Enough of that, how was my experience?  Excellent.  This is a book at once funny and disturbing.  Humbert Humbert is an engaging narrator.  He begins by explaining his past desires and experiences, and somehow I came to be interested in his humanity despite my disgust at his character.  Throughout the story, he engages in layer upon layer of wordplay, some of which, I’m sure, blew right over my head.  However, the pieces I caught – like the time when he hides the name of his victim in a french sentence – were fascinatingly well done.  It was, I cannot hide, an exhausting read because I was obliged (happily) to read every word carefully.  Even in seemingly mundane passages between himself and another mundane character Humbert loads on the dramatic irony.  I’m thinking, in particular, of the lengthy passage where Humbert is speaking with headmistress Pratt about Lolita’s

entering an age group where dates, dating, date dress, date book, date etiquette, means as much to her as, say, business, business, business connections, business success, mean to your, or much as [smiling] the happiness of my girls means to me.  Dorothy Humbird is already involved in a whole system of social life which consists, whether we like it or not, of hot-dog stands, corner drugstores, malts and cokes, movies, square-dancing, blanket parties on beaches, and even hair-fixing parties.

(Square-dancing!)

The humor is on almost every page, mixed with sadness, darkness, tragedy, and wretchedness.  Here is the famous passage from near the beginning of the book:

My very photogenic mother died in a freak accident (picnic, lightning) when I was three, and, save for a pocket of warmth in the darkest past, nothing of her subsists within the hollows and dells of memory, over which, if you can still stand my style (I am writing under observation), the sun of my infancy has set: surely, you all know those redolent remnants of day suspended, with the midges, about some hedge in bloom or suddenly entered and traversed by the rambler, at hte bottom of a hill, in the summer dusk; a furry warmth, golden midges.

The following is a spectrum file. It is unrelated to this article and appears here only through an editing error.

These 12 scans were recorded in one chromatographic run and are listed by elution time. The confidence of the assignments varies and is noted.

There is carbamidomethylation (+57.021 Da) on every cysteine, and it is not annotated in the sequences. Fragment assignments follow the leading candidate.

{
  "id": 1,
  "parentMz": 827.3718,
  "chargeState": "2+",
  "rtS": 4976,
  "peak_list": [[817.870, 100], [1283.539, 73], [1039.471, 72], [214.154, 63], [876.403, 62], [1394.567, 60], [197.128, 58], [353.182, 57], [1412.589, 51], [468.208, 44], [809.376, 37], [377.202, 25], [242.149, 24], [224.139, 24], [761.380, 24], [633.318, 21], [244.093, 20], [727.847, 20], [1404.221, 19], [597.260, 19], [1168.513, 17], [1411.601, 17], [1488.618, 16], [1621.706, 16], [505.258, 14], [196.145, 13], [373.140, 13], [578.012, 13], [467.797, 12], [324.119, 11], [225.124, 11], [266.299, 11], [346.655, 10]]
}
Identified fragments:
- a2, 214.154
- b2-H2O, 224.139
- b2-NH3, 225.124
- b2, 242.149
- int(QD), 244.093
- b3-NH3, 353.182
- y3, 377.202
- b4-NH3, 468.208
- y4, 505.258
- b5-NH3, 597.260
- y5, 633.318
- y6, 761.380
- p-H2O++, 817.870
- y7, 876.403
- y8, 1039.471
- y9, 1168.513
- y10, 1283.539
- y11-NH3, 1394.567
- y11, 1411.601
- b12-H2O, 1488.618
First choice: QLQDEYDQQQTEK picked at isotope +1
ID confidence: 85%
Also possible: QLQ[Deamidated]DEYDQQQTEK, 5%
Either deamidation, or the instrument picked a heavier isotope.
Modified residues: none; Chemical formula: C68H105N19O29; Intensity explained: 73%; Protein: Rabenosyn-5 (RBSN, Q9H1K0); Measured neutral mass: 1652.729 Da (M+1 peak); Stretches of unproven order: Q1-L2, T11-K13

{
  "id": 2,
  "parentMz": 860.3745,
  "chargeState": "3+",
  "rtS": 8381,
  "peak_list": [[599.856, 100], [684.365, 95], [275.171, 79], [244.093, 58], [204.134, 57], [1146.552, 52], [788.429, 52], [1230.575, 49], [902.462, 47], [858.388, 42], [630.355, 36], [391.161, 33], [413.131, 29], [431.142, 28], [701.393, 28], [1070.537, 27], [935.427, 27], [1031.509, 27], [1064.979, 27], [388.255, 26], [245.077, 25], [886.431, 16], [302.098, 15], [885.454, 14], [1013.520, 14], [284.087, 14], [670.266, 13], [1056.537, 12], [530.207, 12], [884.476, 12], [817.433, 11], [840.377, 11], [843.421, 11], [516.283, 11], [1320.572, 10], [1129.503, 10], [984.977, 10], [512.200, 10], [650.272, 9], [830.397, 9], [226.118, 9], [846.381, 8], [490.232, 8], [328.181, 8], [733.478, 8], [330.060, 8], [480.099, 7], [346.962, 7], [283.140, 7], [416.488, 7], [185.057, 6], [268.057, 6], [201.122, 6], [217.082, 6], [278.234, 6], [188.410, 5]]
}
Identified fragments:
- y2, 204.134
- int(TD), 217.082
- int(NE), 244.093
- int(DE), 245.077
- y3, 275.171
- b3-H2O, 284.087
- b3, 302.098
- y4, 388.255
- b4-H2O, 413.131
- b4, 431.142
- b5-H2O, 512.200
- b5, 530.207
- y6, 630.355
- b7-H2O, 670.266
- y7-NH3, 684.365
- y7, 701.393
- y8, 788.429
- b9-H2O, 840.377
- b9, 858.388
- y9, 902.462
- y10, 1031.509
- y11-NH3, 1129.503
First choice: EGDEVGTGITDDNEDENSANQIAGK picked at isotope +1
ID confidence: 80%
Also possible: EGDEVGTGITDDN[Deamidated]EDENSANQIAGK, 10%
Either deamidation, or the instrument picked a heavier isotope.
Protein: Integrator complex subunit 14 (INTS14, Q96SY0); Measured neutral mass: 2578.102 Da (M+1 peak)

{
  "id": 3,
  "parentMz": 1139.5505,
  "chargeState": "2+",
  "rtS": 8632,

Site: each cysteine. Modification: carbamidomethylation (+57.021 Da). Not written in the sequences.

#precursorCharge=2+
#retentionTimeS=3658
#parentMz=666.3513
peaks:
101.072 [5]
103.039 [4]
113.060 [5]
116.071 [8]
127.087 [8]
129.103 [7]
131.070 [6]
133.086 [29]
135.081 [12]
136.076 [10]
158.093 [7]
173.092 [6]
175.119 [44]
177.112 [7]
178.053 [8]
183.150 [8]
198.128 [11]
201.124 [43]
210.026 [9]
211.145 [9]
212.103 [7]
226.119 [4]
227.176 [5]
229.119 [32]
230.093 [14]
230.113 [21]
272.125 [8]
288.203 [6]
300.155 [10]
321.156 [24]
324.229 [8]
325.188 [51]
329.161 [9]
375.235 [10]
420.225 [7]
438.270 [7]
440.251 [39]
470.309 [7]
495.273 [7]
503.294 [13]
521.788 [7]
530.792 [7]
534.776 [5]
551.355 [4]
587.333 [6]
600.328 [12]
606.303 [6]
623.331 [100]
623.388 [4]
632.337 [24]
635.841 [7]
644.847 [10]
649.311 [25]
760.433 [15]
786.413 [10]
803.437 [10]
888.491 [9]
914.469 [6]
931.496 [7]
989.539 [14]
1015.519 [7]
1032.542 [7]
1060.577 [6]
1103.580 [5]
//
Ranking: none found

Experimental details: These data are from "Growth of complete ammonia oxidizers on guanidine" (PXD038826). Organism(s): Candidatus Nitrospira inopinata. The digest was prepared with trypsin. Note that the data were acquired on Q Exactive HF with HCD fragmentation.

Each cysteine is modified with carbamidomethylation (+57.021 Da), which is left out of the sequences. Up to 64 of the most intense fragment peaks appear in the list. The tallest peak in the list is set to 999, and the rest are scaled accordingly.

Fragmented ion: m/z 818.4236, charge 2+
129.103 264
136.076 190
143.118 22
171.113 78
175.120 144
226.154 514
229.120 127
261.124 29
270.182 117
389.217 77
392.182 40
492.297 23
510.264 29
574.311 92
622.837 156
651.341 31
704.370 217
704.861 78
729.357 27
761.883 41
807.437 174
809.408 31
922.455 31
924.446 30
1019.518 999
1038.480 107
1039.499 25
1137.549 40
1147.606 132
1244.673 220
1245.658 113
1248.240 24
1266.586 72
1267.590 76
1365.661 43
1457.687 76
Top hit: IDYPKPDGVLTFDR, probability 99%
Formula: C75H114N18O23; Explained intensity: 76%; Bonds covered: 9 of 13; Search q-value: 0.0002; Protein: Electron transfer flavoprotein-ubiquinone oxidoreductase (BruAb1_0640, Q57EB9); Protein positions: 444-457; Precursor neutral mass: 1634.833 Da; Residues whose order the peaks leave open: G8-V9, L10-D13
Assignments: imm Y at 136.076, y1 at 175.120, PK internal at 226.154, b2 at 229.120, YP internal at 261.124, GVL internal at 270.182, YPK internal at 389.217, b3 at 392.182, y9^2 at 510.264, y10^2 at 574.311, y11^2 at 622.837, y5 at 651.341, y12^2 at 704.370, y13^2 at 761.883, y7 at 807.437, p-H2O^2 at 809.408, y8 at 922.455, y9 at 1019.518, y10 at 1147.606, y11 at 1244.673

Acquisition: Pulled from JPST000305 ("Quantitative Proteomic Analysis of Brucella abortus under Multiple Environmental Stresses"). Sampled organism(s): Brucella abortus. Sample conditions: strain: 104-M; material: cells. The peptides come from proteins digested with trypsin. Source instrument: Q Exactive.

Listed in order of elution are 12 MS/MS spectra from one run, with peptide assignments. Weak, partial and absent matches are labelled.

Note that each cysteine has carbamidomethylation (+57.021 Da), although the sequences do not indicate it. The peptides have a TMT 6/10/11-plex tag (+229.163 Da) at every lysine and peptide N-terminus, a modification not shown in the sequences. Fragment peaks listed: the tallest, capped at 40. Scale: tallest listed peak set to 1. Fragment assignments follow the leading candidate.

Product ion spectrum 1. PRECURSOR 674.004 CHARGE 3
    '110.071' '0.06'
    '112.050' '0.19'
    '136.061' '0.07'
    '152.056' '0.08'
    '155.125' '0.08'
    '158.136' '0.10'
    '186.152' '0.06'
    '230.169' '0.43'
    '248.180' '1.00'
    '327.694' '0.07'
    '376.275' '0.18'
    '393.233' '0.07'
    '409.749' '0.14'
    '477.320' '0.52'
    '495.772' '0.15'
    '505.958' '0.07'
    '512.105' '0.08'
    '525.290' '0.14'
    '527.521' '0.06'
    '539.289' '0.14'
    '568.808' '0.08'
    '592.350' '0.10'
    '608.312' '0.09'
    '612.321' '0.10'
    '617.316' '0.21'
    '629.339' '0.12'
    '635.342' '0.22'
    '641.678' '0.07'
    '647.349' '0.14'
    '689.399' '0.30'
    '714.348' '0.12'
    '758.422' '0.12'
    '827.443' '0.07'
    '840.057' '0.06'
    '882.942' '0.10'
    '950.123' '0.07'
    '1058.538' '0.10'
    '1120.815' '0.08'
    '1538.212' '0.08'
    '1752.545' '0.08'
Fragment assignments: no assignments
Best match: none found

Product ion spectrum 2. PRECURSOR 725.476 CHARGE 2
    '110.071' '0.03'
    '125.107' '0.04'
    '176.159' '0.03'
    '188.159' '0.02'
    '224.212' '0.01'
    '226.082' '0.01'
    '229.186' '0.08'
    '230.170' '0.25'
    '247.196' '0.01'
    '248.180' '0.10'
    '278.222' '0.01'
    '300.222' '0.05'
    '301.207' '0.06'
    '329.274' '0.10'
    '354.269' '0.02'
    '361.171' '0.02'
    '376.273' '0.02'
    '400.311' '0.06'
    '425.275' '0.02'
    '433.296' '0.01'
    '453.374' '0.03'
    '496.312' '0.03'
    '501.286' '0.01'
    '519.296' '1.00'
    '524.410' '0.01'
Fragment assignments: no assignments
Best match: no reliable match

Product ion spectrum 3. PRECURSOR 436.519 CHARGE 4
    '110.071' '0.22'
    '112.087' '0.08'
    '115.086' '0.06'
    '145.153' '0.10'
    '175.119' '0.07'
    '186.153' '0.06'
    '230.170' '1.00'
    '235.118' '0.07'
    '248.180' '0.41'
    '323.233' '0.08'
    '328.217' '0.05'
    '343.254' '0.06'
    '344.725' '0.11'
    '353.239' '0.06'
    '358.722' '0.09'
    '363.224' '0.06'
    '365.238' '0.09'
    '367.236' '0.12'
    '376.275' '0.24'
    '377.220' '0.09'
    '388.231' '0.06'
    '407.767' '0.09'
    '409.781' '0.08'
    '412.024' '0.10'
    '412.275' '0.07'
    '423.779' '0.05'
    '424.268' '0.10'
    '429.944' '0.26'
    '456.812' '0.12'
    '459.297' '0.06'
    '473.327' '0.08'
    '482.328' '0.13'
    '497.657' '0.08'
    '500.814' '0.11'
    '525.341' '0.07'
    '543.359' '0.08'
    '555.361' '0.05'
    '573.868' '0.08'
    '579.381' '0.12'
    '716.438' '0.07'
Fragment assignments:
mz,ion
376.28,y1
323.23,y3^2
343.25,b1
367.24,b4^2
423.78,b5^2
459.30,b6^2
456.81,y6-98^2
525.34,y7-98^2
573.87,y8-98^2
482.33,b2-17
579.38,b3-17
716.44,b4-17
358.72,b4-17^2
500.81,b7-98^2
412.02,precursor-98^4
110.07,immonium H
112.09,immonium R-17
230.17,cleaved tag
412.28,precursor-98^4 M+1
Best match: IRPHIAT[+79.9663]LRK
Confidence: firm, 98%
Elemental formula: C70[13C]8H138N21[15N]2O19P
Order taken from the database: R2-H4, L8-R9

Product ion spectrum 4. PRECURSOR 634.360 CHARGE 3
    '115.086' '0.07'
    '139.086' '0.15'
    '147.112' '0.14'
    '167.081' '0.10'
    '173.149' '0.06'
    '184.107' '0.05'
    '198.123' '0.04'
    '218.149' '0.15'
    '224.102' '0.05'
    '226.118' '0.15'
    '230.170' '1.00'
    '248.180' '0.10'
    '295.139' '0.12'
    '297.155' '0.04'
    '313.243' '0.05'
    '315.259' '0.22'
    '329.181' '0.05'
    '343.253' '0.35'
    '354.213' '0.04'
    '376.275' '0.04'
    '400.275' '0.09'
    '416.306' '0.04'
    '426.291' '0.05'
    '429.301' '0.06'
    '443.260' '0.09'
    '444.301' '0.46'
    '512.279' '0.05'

But, as I said above, that’s only part of the fun.  The deeper aspect, the hidden aspect, is the true character of Dolores Haze.  She has witnessed Humbert Humbert’s obsessions and knows what he’s capable of.  She’s the title character, and yet she says nothing, even if Humbert Humbert puts words in her mouth.  Reading with this in mind hightens the tension between the reader and this confessional manuscript.

27 thoughts on “Vladimir Nabokov: Lolita

  1. Stewart says:

    It’s certainly a book that requires a reread from me. i remember, having finished it, I read the opening foreword again and you could see how early Nabokov had seeded the book with its conclusions.

    One thing to note: you’ve used three spellings of the author’s surname. Only one is right. ;-)

  2. Thanks for the help editing, Stewart! I wrote this on the fly late last night! I will edit now.

  3. Beth says:

    I like your take on Lolita, Trevor. It caused me to feel that I was trapped in a room with someone enduring a psychotic episode. All the tricksy references, all the cleverness, all the sickness. Ugh, I gave it up, but suspect that I shouldn’t have.

  4. tuesday says:

    I agree with all the things you said; however, I don’t think I’d ever be able to describe my Lolita experience as ‘excellent’. The themes addressed in this book were much too heavy for me to swallow.